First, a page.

Radical Islamists attacked the satirical weekly Charlie Hebdo in Paris on January 7, killing 12 people to punish them for publishing cartoons denigrating the Prophet Muhammad. The bloody terrorist attack naturally raised several questions regarding the aftermath stance of France towards the Muslim world. Some claimed that January 7 is likely to turn out to be France's 9/11 which along with the thousands killed in the US, lead to a retaliation causing massive bloodshed in the Middle East, especially in Afghanistan and Iraq. Although there are signs that the Paris massacres will be used to fan the growing animosity against Muslims in Europe, as shown by attacks against Muslim places of worship and businesses, I do not believe these emotional responses will have an impact upon the French government’s foreign policy preferences. In other words, it would be extremely unrealistic to expect President Holland to declare the French version of the ‘Bush Declaration’.

To understand why France’s response to this crisis will be different than that of the US, one needs to embark on a journey to Cold War times in which a transitional rift in terms of culture, values and ideology between the US and EU occurred. During the Cold War, the role of the European Union/EEC was two-fold. The first one was to be the United States’ unconditional partner by providing military and economic support to contain the Soviet Union. The second, was to carry out regional governance duties based on integration, which later turned out to be a great success story. Yet, towards the end of the 1970s, the EU began to break the shell, thus its cliché role has been thrown into doubt. It had shifted from being a junior US to more of a civilian power by civilizing its international relations both within and between the states. This rift hit its peak in the aftermath of 9/11 when French president Jacques Chirac and German Chancellor Schröder jointly declared that Paris and Berlin would work together to oppose the Bush Administration’s explicit intent to resolve the Iraqi question by force of arms. The 9/11 attacks and Bush Doctrine were in fact just stating the obvious. The radicalization process of American foreign policy has been brought into light and the US dramatically ended up as a hard power, while the EU has taken over the role of promoting values that were traditionally embraced and distributed by US.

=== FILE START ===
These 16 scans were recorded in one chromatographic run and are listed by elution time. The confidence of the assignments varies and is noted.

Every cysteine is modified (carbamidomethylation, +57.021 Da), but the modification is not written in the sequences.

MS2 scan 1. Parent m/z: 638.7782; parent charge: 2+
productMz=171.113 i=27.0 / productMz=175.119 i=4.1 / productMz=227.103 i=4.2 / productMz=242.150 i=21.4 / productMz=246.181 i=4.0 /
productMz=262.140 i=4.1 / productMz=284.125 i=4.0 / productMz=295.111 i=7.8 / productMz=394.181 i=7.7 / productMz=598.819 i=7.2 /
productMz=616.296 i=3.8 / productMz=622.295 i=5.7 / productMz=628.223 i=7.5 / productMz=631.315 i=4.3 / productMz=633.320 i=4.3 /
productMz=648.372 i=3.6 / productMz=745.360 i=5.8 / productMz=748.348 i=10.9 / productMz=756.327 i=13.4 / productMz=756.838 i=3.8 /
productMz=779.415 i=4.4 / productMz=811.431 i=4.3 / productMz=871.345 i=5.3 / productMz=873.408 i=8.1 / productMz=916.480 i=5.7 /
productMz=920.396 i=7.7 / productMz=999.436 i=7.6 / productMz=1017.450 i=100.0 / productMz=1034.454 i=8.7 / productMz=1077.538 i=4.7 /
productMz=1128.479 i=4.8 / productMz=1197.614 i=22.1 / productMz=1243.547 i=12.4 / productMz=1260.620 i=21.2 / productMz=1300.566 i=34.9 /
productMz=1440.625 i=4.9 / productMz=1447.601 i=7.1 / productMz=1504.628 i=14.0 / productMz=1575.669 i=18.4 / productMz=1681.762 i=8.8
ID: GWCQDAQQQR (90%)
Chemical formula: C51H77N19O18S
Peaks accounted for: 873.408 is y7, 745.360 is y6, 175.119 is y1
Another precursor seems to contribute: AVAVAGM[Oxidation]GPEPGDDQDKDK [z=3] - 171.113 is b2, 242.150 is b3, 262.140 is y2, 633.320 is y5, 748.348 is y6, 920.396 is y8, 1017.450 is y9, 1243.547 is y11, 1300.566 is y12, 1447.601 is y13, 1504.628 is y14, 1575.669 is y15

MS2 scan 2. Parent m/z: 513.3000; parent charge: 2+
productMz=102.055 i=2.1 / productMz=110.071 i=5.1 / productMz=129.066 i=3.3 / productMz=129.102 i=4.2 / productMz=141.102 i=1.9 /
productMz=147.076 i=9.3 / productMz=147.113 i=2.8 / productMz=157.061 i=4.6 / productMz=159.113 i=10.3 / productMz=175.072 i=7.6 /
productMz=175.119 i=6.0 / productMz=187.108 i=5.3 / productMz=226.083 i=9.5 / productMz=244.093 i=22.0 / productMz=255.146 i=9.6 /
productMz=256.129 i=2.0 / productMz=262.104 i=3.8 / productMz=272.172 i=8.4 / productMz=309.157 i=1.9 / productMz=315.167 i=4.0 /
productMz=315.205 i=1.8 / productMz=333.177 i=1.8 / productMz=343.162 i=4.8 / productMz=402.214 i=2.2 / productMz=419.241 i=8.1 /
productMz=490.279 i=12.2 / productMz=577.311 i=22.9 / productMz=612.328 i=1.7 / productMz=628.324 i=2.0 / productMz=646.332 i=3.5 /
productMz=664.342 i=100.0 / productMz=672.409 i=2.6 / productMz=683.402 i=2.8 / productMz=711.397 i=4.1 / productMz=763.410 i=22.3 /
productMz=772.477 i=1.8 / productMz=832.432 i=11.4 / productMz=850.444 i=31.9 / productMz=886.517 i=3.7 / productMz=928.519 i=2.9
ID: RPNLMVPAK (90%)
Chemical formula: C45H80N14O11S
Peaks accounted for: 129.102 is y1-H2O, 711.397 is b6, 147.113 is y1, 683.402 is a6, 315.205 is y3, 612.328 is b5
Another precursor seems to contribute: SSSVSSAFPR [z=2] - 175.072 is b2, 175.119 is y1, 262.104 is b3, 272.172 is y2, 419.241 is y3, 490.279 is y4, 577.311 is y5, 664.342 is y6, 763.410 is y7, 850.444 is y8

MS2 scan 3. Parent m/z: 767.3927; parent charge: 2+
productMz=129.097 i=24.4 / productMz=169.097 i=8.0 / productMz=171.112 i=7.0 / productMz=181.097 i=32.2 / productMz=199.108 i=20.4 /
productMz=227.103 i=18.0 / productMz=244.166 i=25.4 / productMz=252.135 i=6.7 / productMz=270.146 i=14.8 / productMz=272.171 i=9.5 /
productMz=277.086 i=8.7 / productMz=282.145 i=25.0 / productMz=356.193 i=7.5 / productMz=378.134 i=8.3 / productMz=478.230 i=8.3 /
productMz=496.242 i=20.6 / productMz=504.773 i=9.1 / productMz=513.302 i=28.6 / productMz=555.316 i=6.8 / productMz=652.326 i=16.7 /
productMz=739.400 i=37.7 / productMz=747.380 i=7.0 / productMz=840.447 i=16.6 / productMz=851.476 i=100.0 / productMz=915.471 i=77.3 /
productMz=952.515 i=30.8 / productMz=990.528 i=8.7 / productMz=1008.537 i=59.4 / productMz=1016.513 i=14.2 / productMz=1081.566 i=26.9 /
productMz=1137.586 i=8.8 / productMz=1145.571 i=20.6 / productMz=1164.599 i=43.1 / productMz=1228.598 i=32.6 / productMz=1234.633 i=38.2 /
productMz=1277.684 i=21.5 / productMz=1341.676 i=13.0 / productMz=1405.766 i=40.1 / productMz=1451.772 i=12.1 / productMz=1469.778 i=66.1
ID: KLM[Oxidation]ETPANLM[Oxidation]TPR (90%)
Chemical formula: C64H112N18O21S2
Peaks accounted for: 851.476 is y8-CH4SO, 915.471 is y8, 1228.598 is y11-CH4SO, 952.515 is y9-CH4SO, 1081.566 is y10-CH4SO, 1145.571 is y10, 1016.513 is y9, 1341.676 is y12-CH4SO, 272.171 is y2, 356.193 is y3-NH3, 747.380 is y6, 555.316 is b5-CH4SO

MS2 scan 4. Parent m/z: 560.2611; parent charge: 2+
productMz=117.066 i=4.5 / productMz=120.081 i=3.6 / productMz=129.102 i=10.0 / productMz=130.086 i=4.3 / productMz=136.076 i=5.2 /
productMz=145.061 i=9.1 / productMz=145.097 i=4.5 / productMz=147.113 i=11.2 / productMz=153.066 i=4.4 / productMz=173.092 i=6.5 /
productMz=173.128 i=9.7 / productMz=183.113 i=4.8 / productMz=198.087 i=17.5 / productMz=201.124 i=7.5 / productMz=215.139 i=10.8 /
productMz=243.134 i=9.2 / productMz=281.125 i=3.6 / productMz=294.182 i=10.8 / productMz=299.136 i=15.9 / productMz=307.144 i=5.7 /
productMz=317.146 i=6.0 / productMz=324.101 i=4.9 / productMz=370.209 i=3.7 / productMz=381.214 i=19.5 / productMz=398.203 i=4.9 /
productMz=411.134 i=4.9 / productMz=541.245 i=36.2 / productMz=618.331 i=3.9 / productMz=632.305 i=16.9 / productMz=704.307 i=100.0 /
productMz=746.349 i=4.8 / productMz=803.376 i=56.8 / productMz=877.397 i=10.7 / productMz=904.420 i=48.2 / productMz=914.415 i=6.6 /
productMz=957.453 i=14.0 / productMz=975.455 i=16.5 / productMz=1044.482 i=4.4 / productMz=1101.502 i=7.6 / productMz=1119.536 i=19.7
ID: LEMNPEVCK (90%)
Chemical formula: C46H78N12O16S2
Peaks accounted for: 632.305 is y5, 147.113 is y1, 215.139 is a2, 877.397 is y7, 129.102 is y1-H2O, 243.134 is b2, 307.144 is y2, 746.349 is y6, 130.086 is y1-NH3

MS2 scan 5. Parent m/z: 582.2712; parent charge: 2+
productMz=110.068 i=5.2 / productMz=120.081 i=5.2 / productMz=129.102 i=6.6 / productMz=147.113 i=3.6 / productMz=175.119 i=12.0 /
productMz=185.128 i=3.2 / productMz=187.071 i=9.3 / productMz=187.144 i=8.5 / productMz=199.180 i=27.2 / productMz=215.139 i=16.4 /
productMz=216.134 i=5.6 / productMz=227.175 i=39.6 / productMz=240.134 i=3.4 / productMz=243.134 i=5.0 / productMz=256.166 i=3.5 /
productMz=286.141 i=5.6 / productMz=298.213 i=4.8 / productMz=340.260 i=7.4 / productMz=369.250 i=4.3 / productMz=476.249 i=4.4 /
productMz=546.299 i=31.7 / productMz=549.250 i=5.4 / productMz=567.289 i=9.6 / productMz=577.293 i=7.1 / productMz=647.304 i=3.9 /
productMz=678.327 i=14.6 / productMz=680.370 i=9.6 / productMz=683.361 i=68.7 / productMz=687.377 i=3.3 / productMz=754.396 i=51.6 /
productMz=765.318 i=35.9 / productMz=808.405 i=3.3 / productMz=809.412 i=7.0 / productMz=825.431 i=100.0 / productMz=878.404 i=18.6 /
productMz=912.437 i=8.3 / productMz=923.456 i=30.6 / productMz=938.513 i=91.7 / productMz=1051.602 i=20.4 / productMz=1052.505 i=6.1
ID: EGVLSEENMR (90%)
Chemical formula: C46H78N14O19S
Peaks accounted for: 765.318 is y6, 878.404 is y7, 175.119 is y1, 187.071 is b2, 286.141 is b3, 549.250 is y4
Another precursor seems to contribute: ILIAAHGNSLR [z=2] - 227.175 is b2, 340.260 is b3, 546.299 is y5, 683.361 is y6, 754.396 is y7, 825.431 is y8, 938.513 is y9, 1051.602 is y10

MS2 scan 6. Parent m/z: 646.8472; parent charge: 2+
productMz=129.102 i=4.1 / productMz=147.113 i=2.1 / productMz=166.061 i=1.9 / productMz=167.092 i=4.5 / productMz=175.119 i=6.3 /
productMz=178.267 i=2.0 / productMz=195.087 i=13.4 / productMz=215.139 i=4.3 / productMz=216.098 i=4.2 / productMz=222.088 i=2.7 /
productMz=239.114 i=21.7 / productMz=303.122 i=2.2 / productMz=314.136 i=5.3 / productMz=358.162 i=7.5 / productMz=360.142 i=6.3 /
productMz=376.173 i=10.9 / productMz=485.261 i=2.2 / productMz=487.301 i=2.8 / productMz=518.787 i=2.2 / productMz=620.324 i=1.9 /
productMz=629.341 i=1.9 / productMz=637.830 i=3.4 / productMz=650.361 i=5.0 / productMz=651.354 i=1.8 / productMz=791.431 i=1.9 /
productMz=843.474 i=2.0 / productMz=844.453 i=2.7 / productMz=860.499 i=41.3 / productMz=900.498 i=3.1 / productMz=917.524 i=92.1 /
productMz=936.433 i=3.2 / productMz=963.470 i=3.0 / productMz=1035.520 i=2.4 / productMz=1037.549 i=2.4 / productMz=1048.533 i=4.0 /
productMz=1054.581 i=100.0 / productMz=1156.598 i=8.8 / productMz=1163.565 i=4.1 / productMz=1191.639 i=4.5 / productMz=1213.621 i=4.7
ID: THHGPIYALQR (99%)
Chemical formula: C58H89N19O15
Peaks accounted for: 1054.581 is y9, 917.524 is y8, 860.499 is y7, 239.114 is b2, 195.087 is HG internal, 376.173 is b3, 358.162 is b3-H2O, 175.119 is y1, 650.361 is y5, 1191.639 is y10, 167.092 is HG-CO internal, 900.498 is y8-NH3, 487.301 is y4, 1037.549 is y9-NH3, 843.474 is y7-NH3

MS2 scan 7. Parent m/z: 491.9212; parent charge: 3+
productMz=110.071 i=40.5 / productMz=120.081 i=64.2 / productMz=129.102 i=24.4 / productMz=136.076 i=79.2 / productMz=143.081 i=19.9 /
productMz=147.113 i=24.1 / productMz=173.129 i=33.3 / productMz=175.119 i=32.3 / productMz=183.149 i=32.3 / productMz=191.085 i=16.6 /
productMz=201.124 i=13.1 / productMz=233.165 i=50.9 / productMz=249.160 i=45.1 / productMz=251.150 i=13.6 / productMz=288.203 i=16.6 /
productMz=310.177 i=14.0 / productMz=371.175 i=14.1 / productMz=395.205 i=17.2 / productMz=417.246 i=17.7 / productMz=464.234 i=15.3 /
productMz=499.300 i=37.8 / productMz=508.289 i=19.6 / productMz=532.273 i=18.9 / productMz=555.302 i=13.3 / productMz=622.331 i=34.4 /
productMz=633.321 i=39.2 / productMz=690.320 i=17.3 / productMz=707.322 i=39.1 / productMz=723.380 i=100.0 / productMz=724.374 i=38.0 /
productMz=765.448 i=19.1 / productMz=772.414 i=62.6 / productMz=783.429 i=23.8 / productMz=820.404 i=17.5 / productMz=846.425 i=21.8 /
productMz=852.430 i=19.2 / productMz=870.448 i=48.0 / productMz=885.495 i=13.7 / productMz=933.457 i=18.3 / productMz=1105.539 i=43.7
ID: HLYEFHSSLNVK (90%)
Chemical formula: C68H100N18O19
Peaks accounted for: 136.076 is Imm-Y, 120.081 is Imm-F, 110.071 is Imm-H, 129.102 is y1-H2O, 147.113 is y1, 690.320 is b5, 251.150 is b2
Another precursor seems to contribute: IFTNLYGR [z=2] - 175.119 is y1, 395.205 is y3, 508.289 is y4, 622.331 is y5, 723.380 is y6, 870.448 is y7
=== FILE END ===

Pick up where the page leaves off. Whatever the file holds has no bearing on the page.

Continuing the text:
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The very fundamental differences between America and Europe towards the so-called War on terrorism are the major reasons why France will not to its response to the January 7 attacks into a post-9/11 situation. According to the American approach, attacking the disease and hitting at its symptoms is possible only with military force. The European approach, on the other hand is to aim draining the swamp—illiteracy, poverty, underdevelopment--- in which terrorism is born and gains strength. I am not defending any of those approaches here as it is beside the point. Rather, what’s important to focus on is the reasoning behind the diversity of approaches towards terrorism. Europe’s soft power predisposition seems to be an obligation rather than a choice and a natural consequence of military weakness. For example, the $619 billion military expenditure in the US nearly outpaced the combined spending of every other country on the list in 2013 while France spent nearly $65 billion.


In other words, France does not stand a chance in turning a US-like power. And, French authorities are likely to stretch their arms no further than their sleeves will reach. Otherwise, declaring a world-wide war against terrorism would put France at odds with the US, because the war-against-terrorism role belongs to US and it surely would not share its role with a European country. Turning January 7 into a 9/11 would mean France would unavoidably challenge America' authority. External balancing is extremely difficult in a unipolar world [considering the international structure as unipolar one] especially against the US -- that is the closest thing to a unipole we have ever seen in centuries. Even China, despite its $190 billion military expenditure, is still willing to continue maintaining a peaceful international environment by soft balancing America’s overwhelming power.

The bloody terrorist attacks in Paris have already left their mark in history and engraved in millions of people’s memories. Yet, it simply won’t/can’t bring any major change to French foreign policy.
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